The best part of this rediscovery was diving back into the treasure trove of music he had produced through the 1980's, though I stayed away from "Born in the USA" because it had over-saturated the radio airwaves.   I didn't buy the disc until last year and again I was amazed by its greatness.

Now Bruce has brought us "The Promise."  The depth of incredible material he decided to leave off "Darkness on the Edge of Town" is stunning.  And don't shortchange yourself, buy the big box set.  The lives performances are riveting.  My favorite piece is a version of "Racing in the Streets" that Bruce rejected in lieu of the version that appeared on "Darkness."  "Darkness" is such a great album on its own but to realize the creativity that poured out of him during his legal enforced exile is staggering.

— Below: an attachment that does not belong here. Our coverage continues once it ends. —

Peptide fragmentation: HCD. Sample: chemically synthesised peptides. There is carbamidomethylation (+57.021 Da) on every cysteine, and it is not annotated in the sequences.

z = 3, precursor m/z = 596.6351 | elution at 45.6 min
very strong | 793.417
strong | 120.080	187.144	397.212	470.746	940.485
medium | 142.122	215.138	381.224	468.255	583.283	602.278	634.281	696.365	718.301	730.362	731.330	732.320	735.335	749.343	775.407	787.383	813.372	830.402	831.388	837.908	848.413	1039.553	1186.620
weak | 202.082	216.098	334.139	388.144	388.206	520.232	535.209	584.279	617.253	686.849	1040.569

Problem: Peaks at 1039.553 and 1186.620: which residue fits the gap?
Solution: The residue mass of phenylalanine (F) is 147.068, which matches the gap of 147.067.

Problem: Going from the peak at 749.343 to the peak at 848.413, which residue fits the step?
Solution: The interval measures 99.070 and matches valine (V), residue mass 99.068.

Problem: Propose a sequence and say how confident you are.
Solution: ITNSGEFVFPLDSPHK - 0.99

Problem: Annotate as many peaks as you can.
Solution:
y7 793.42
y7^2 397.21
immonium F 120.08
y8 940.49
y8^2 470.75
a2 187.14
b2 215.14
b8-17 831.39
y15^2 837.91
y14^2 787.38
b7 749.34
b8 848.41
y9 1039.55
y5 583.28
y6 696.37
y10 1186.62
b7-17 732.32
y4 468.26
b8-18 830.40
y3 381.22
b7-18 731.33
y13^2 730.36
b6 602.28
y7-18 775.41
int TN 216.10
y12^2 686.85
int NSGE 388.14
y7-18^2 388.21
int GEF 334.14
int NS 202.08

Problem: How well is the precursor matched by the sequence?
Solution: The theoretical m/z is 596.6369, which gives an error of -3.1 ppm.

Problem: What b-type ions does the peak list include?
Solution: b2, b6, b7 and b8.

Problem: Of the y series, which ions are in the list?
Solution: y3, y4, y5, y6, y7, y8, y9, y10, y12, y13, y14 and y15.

Saturday, November 20, 2010

Ode to Big Red

It was a classic end to one heck of a week.  We were working as hard as we could to score some ratings successes as we enter the last few days of sweeps.  The final push involved some major weather coverage as the first big snow maker is pushing down from the north over the Sacramento area and dumping a lot of snow in the Sierras.

What you see here is Big Red, our massive, outdated, satellite truck.  It was up at the Boreal Resort at 6 p.m. for a live shot and the snow was just beginning to fall.  The decision that I faced was where to send the truck next to make sure we didn't get into a situation where driving this monster was impossible.